Talking of improvisatory adventuring, there were examples of a purer form in this same Studio, around the same days. The Antwerpian piano trio Donder thankfully justified their existence in a crowded corner by working in a select parameter of almost-silence, their set taking on the shape of a ritual, sparse and carefully judged, with each gradual revelation being drip-fed to the entranced audience with a water-torture pace. This is a positive assessment! Combinations of bowed groan-bass, chiming piano notes and tolling cymbals intervened when silence became too much, with the keys usually being the most active, periodically unveiling a melodic progression, whilst the other pair of players scratched and fidgeted around in the dim light.

Niels Broos/Jamie Peet

The next day, by way of complete contrast, but still speaking improvisation, the Dutch teaming of Niels Broos (keyboards) and Jamie Peet (drums) demonstrated what can be done with free-form groove-fusion sounds. Clearly inspired by the Californian Brainfeeder mission, they took electronic beats and retro electronics towards a more abstract existence, never relinquishing the opportunity for head-nodding complexity. With a very extended build-up, the funk was a long time coming, teased continually, but not quite released. Once uncaged, though, Peet showed off his unpredictable rhythmic accents, and Broos danced from keys-to-keys, their duo fusion palette being extraordinarily wide.

Yazz Ahmed

As with last year's festival, the 2019 BJF invited a significant cluster of UK acts (get 'em while you can!), beginning with trumpeter Yazz Ahmed. She brought her medium-sized band incarnation, the quintet including George Crowley on bass clarinet, opening with around 25 minutes of unbroken music, smearing three tunes together. Power gathered with thickened trumpet electro-echoes, initially treading carefully, with a split-ended flugel solo leading up to a scintillating vibes solo from Ralph Wylde.

Thrill Sextet

The roots of the recent Thrill weekender in Edinburgh lie in an initial collaboration between players from that city and Brussels, the Thrill Sextet featuring three denizens of each. The Thrill festival itself saw a large Belgian posse invading the Scottish capital, playing multiple gigs. This taster project in Brussels was a quieter affair, and mellower than many of the subsequently Edinburgh-visiting bands. The repertoire was penned in preceding days, and this set cohered well. With the vocals of Irini Arabatzi, the thrill became the trill, as her mostly wordless semi-improvisations matched the instrumentation very closely, but avoiding the cliché pitfalls of such close-streaming. At first she was floating, but then the themes became softly staccato, scattered with slight stutters and tongue clicks, subversively introducing an avant-language into a mostly mainstream fold. Arabatzi's stylistic leaning was just as much towards Reich'n'Glass as scat.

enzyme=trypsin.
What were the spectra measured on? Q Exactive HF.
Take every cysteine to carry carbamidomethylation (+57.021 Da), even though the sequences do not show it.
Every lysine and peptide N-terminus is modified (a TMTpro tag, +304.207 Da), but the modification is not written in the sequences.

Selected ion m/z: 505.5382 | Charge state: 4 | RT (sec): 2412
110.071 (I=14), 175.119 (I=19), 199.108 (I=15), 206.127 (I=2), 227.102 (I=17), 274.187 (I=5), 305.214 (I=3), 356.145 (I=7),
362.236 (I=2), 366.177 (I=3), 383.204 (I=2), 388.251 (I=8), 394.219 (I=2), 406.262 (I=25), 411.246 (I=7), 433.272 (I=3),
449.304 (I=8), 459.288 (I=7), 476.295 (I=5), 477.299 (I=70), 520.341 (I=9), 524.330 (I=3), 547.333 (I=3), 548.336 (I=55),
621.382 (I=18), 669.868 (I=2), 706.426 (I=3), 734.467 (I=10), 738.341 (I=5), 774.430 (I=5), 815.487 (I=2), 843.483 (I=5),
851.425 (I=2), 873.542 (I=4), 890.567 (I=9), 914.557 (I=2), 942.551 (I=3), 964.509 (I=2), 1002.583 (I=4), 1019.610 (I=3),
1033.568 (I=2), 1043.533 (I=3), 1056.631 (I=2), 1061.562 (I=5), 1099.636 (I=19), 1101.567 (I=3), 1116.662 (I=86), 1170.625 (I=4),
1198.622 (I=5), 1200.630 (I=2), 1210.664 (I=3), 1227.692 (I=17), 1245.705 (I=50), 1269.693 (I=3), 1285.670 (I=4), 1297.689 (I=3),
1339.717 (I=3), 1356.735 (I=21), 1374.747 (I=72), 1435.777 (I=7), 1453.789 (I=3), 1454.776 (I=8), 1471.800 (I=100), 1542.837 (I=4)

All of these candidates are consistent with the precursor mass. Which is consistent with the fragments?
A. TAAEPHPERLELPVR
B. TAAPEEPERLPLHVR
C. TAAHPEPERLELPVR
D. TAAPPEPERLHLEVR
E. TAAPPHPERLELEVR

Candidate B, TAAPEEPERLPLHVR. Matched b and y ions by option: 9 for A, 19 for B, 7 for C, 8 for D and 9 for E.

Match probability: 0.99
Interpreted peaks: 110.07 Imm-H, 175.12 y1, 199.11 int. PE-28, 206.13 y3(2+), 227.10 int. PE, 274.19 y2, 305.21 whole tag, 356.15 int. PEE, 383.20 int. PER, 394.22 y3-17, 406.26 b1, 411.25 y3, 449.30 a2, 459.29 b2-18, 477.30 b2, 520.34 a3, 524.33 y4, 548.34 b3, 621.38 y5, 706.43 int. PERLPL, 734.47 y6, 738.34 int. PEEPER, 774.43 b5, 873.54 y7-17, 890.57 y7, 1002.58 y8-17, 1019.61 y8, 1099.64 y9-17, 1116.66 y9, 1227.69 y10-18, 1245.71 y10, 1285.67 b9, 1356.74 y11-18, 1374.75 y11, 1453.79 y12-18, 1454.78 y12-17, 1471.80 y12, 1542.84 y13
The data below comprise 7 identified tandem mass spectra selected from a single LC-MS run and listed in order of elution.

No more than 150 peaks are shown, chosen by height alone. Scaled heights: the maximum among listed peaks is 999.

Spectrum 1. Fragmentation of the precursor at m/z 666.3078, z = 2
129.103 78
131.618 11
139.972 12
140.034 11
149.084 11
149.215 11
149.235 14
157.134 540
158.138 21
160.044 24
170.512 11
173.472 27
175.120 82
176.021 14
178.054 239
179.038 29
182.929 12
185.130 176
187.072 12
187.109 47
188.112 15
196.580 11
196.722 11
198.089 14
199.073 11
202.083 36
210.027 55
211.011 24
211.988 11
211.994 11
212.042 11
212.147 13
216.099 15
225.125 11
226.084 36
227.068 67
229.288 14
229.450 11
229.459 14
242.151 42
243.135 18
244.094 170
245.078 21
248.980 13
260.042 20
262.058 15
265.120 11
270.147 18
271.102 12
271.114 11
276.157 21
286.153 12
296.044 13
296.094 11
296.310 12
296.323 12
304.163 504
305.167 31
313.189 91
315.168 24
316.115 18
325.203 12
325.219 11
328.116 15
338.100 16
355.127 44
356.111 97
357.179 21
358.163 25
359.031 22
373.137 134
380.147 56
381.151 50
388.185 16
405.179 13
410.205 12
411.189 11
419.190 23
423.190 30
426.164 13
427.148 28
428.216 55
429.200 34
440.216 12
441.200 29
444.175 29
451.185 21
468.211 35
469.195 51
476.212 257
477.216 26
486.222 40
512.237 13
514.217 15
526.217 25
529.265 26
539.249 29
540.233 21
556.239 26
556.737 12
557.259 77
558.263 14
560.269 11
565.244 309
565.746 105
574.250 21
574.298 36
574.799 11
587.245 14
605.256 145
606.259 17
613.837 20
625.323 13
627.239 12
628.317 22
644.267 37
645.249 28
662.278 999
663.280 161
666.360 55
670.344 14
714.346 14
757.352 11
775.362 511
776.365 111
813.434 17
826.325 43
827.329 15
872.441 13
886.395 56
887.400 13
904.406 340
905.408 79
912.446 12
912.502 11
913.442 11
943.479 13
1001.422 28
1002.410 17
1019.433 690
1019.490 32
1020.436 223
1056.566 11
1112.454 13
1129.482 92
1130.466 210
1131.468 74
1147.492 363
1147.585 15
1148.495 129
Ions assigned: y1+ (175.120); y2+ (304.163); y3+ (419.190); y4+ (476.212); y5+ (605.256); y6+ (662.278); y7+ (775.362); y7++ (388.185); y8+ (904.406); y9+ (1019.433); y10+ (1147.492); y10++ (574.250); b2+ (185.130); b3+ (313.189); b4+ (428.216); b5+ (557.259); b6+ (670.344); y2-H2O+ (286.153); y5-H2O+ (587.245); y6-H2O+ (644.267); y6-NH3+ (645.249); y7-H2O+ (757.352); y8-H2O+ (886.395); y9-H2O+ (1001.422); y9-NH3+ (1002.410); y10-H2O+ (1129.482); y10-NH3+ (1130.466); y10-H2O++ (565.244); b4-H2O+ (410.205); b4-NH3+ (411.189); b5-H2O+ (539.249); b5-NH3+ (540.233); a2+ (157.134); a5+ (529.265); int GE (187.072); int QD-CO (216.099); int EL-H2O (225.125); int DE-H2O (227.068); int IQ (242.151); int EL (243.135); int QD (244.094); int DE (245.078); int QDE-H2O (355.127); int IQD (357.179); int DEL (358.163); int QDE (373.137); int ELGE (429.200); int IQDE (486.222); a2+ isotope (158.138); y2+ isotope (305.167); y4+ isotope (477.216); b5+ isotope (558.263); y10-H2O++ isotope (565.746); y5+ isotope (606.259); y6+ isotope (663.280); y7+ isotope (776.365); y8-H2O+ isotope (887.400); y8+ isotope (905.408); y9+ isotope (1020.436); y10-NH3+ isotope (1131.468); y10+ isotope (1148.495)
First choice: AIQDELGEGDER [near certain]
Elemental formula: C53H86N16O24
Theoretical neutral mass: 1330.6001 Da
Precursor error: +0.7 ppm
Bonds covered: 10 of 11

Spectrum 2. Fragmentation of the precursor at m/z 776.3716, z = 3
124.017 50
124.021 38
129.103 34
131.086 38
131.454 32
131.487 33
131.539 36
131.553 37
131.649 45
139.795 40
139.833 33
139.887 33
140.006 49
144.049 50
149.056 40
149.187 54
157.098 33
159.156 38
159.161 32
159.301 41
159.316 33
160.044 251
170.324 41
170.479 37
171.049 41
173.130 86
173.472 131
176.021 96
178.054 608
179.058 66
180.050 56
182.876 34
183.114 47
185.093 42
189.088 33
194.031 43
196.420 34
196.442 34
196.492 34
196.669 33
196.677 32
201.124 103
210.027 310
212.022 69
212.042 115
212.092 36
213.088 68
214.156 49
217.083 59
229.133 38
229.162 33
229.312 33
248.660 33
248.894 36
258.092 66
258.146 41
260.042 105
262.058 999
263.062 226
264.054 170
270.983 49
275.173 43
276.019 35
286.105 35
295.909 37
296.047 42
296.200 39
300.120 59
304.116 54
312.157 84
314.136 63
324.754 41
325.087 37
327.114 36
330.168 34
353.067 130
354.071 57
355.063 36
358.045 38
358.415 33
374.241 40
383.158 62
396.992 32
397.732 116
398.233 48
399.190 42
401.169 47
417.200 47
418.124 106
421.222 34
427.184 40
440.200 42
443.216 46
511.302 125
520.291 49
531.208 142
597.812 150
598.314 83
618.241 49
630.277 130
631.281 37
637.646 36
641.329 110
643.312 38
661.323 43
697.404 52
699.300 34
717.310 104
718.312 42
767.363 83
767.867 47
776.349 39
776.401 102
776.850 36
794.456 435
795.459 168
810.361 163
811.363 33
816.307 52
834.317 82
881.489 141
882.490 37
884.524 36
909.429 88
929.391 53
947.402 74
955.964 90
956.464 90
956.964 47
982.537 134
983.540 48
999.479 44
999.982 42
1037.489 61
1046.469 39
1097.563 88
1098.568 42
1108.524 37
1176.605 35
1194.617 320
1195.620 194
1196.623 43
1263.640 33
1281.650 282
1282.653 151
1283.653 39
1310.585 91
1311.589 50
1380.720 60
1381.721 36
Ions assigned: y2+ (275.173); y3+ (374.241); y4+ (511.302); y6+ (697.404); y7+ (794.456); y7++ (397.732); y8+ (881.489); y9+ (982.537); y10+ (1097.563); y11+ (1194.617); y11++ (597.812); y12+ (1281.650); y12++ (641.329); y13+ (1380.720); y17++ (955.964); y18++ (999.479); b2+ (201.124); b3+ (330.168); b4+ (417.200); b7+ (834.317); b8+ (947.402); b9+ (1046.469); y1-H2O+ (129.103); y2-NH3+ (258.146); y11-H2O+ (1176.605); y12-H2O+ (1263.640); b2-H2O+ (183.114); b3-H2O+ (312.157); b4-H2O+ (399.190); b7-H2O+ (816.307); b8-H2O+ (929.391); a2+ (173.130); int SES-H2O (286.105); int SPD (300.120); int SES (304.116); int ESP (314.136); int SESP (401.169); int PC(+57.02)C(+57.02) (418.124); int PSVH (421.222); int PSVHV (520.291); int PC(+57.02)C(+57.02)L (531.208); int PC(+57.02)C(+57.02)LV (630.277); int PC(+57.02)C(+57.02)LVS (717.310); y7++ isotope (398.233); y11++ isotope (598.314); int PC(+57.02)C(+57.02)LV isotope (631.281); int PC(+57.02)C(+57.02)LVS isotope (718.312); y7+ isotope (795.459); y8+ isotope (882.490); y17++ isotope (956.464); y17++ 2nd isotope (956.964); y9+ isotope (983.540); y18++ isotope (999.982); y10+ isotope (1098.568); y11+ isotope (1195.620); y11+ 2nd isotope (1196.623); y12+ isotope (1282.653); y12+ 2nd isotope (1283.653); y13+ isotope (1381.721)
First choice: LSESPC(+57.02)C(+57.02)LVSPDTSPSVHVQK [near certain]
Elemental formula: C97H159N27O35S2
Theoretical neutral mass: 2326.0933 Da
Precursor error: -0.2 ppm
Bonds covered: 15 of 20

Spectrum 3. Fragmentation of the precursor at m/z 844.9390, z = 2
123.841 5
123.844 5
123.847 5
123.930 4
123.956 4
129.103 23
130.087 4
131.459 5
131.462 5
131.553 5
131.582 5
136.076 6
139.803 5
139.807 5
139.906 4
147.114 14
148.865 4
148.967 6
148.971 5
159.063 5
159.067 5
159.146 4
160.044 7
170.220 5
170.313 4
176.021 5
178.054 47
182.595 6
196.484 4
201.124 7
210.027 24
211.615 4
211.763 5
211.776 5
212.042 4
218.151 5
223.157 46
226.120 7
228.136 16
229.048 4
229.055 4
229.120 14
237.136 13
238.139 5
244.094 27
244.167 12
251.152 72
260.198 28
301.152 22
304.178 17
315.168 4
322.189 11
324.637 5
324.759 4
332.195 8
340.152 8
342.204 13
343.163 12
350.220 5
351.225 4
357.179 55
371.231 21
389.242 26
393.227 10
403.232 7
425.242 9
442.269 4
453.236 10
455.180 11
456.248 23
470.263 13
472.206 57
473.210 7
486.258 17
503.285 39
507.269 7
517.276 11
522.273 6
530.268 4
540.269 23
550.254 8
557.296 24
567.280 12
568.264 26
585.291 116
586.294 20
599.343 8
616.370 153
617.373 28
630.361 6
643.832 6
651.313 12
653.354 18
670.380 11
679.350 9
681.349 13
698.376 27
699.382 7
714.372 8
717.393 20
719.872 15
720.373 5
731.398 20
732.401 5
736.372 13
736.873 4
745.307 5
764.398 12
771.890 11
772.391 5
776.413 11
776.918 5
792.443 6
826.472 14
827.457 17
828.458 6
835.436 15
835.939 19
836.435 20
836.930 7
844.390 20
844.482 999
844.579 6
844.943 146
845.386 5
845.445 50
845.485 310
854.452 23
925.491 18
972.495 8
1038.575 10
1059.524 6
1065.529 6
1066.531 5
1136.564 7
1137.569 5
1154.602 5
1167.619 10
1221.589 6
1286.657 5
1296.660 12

A flowing tenor saxophone solo followed, courtesy of the Brussels composer/reedsman Tom Bourgeois, gaining toughness as it developed. Some stretches were not so much compositions but rather impressionistic sketches, with minimalism being a marked influence, even if found in a jazz form. There were frequent hints of an open, anarchic spirit which never quite wriggled loose. The Scottish composer/bassist Mark Hendry provided his own input, with a optimistically summery song, near to the end, but there was the sense that Bourgeois was the assertive force in the ranks, whilst Arabatzi made the most individual contributions.

Theon Cross & Fyah

Theon Cross is renowned as the accelerated tuba-dancer for Sons of Kemet, and his own trio Fyah is no great distance away from that vibration, with tenor saxophonist Nubya Garcia favouring her more linear, riff-based aspect, emulating the driving qualities of Shabaka Hutchings. The advertised drummer Moses Boyd was absent, sadly, but Benjamin Appiah filled in well. Playing late at night, on the smaller foyer stage, this was the ideal time for Fyah partying, with the crowds coalescing from the evening's earlier sets. The atmosphere was stepping quake!

Maisha

Another side of Garcia was seen on the following night, which was the festival's final blast. This time she was in Studio 1 with Maisha, a collectively styled London combo dedicated to a spiritual jazz aura, infused with Afro-Caribbean juices. She selected flute at first, as the set underwent a shimmering growth, a subtle pulse providing the foundation as Garcia picked up her tenor, for a warming solo. It's good to hear a conga player in such a prominent sonic position, framed by a democratic sonic spread, as Tim Doyle worked closely with drummer Jake Long , who is Maisha's leader and composer. Shirley Tetteh's rhythm guitar was subdued and sensitive, closely aligned with the bass as she picked out prickly repetitions, but she rises up when it's time for a solo, becoming the band's focal point. Twm Dylan's completely solo bass break also impressed, with its fulsome, singing sound. Tetteh scooted off again, and the Moroccan Gnaoua metal percussion came out. There's a collective strength here, but when it's time for solo showing off, Maisha holds many individualist strengths.

Photo credit: Olivier Lestoquoit/Brussels Jazz Festival